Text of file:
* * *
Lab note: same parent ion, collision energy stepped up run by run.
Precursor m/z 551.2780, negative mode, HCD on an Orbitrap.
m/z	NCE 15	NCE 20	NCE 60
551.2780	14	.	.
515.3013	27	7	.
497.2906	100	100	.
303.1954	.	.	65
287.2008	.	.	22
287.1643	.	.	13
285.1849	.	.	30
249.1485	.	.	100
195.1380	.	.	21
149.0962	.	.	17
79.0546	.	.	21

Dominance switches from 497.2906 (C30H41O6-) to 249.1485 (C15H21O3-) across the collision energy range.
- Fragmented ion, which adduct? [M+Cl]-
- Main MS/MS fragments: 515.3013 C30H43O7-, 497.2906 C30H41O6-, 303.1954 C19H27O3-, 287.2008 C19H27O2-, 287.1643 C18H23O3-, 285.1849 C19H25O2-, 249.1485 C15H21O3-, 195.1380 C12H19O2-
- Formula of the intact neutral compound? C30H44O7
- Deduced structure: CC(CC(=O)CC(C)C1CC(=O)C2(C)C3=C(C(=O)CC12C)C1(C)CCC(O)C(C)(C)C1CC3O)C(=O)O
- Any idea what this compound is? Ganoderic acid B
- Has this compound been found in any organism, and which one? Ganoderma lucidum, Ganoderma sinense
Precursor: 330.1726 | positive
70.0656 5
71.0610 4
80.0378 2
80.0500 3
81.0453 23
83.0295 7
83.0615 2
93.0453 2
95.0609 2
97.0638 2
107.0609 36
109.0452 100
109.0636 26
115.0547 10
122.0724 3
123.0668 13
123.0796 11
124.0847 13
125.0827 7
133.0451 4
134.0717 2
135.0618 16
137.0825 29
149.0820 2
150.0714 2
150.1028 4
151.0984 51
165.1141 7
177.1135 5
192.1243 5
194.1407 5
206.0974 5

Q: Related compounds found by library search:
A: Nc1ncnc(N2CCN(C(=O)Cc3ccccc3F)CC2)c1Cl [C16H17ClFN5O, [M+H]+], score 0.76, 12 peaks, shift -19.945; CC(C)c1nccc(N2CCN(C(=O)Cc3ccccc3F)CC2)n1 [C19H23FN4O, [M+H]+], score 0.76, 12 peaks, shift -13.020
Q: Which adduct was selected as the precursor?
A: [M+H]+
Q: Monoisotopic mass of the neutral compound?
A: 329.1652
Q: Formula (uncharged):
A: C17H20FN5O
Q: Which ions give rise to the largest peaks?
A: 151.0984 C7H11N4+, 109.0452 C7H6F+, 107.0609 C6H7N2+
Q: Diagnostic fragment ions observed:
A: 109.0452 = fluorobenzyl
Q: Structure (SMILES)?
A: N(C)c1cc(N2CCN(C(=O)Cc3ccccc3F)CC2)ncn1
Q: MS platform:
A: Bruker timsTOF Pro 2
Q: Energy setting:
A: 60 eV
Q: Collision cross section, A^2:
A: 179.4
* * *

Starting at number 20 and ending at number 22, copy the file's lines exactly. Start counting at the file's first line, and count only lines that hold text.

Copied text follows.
- Any idea what this compound is? Ganoderic acid B
- Has this compound been found in any organism, and which one? Ganoderma lucidum, Ganoderma sinense
Precursor: 330.1726 | positive